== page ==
This site in a deserted area about eight miles South of Jericho became settled about 130 B.C. by a religious group that had broken away from contemporary Judaism. Their writings, the Dead Sea scrolls, have proven extremely important for a study of the intertestamental and early Christian periods.

In 1947, a young Bedouin shepherd was searching for a lost animal on the steep slopes of the Wadi Qumran at the North West end of the Dead Sea when he encountered a cave containing several jars filled with ancient rolls of leather, along with other manuscript fragments. Attempts were made to sell the scrolls to an antique dealer in Bethlehem, and at some stage the scrolls became separated into two groups, to be reunited only after several years had passed. Meanwhile Jewish and American scholars had discovered that the manuscripts, the celebrated Dead Sea scrolls, were at least 1000 years older than the earliest known manuscripts of the Hebrew Bible.

The scrolls formed the library of the religious community living at Qumran. Extensive searching in eleven caves and other places near the site has recovered about 500 documents, most of them fragmentary. Approximately 100 of the scrolls are books of the Old Testament in Hebrew, including one copy of Isaiah, which is the oldest manuscript of a complete book of the Old Testament and can be dated c.100 B.C. The biblical scrolls have demonstrated the accuracy of transmission of previously known Hebrew texts.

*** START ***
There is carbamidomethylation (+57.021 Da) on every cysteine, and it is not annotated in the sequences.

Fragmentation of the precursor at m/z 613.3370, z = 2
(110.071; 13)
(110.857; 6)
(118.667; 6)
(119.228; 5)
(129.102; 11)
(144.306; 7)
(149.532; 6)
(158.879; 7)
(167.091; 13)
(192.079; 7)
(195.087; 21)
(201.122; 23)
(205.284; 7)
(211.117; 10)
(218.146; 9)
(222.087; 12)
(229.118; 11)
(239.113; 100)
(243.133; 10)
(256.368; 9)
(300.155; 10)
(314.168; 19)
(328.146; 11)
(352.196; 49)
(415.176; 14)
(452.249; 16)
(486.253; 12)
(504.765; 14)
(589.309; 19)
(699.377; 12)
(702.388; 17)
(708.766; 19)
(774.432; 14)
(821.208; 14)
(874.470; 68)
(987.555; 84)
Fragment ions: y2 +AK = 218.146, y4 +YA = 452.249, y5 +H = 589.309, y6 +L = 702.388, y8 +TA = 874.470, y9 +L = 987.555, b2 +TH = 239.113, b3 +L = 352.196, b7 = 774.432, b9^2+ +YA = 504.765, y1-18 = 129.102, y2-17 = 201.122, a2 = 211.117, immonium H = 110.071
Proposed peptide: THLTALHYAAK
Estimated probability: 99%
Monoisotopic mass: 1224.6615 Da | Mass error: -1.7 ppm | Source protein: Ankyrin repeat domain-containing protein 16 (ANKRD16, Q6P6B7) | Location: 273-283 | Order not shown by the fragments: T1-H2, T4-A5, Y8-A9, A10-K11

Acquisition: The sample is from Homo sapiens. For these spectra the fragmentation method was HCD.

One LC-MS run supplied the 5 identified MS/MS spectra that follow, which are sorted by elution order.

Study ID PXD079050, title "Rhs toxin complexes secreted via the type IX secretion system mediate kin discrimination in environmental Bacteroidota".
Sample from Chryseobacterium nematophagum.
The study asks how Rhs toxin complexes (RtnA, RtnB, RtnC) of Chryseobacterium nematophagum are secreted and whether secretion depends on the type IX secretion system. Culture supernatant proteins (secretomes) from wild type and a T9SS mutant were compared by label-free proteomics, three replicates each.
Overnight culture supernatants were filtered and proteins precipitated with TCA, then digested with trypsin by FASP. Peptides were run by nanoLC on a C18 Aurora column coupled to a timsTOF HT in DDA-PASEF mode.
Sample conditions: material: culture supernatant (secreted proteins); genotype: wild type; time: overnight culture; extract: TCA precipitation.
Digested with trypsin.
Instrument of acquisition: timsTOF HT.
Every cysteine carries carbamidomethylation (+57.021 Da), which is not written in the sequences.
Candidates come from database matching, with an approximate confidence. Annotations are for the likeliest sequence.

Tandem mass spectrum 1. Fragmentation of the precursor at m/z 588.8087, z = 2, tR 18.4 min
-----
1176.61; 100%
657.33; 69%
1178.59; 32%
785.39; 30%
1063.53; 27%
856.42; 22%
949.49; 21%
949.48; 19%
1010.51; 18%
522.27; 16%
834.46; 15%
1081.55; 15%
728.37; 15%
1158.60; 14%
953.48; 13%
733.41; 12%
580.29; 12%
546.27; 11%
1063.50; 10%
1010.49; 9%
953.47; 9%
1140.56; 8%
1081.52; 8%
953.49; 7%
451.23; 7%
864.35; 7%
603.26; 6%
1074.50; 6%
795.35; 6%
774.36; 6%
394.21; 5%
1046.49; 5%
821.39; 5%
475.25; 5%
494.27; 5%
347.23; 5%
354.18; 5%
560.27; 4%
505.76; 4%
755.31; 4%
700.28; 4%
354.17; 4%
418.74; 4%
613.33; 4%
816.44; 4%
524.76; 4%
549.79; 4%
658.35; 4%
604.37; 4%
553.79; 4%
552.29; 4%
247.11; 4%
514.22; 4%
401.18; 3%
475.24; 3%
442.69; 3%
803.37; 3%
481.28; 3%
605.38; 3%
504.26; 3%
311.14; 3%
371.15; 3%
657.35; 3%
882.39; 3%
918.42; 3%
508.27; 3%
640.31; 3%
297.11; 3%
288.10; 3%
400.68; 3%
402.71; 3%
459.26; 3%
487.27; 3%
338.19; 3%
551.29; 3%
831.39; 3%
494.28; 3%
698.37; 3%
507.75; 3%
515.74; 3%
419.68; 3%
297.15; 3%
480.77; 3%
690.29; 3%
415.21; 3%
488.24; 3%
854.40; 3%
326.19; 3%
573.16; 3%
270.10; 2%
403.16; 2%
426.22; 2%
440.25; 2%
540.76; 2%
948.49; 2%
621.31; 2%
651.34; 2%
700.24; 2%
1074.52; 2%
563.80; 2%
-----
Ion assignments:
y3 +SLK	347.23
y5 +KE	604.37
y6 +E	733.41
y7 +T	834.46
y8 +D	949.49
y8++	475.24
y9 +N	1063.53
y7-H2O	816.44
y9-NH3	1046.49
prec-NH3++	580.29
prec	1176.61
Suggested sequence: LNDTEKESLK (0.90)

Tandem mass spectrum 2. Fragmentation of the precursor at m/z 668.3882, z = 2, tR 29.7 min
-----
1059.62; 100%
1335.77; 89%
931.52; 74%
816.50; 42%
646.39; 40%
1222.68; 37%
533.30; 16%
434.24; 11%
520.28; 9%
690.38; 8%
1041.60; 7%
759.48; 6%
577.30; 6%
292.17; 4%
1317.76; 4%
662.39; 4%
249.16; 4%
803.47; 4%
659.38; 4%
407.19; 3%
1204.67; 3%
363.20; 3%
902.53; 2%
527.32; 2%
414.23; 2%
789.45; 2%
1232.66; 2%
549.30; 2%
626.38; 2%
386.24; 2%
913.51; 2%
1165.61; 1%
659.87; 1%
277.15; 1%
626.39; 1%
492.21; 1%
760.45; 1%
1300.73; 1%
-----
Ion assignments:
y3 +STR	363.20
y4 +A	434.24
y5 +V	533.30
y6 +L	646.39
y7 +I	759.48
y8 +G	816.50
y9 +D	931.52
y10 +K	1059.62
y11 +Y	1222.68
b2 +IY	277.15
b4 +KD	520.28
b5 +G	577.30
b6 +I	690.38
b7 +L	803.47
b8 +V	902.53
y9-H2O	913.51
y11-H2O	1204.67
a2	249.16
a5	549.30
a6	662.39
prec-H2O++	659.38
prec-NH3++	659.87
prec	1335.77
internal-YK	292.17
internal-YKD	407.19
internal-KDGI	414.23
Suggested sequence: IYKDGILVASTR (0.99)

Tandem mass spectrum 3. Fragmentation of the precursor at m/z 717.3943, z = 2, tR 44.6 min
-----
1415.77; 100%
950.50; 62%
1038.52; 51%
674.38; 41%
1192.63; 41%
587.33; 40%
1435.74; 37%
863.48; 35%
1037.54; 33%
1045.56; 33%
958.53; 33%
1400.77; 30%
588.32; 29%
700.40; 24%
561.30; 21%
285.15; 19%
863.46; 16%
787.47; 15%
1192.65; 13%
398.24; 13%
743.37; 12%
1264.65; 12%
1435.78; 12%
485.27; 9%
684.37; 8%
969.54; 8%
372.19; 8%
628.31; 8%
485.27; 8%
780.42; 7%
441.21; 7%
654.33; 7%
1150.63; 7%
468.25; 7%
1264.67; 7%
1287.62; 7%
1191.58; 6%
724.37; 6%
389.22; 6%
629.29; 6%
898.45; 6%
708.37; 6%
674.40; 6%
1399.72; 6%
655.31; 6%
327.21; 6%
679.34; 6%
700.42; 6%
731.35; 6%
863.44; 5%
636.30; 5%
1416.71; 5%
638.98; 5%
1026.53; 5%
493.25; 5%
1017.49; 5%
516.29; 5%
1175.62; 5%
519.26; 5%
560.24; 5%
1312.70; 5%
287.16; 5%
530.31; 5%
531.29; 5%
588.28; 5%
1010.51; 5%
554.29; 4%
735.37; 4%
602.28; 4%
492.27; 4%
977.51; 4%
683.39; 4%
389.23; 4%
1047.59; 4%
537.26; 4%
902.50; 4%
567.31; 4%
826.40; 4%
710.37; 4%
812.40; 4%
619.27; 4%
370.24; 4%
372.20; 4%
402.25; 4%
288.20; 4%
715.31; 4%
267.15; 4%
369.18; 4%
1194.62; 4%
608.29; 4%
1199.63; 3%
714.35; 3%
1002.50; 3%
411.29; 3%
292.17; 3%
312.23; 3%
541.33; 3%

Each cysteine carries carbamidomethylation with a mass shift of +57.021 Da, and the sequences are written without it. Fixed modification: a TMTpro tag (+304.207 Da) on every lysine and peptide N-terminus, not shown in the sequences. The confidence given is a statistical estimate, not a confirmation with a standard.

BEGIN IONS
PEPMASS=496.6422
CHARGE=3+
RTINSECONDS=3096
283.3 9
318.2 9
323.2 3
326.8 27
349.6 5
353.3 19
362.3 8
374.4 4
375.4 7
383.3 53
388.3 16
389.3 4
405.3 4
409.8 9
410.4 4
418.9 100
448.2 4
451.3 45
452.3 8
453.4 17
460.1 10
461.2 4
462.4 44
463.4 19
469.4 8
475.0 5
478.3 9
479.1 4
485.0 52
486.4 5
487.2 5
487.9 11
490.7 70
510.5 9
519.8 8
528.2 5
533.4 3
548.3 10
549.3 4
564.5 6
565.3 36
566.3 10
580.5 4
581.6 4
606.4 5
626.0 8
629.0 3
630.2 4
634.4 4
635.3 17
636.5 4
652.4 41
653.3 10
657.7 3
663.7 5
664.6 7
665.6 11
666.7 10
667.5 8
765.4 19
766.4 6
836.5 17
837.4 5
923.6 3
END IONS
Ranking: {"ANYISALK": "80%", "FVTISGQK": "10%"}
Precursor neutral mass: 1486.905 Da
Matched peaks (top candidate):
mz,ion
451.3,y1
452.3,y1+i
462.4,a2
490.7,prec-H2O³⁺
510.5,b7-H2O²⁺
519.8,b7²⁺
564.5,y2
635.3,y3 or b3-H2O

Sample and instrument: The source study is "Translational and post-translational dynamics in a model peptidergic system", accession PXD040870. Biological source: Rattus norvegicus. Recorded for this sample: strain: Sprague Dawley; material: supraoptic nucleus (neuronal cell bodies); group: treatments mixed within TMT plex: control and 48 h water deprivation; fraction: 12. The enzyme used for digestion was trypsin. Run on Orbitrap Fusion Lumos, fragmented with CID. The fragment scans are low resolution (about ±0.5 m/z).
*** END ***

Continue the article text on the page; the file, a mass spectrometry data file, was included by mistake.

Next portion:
Other scrolls help give us a picture of life at the Qumran community. These include a community rule, a hymn collection, biblical commentaries, and other writings. A “temple scroll,” acquired by the Israelis in 1967, supports the strict teachings of the more conservative elements of Pharisaism. A commentary on Habakkuk illumines the objectives of the Qumran community. The group may have arisen about 200 B.C. as a protest against contemporary Judaism, with its members settling in the Judean wilderness to study Scripture under a Righteous Teacher. The community thought of itself as the faithful Israelite remnant destined to prepare for the day of the Lord, and the members looked for a prophet like Moses (Deut. 18:18), a Davidic Messiah, and an Aaronic priest. The Messiah would defeat the remnant’s enemies and the priest would govern the state.

The Qumran settlement was first excavated in 1953. Archaeologists have uncovered the community’s living quarters, cisterns for ritual baptisms, an aqueduct system, the room where the scrolls were actually written, and a cemetery.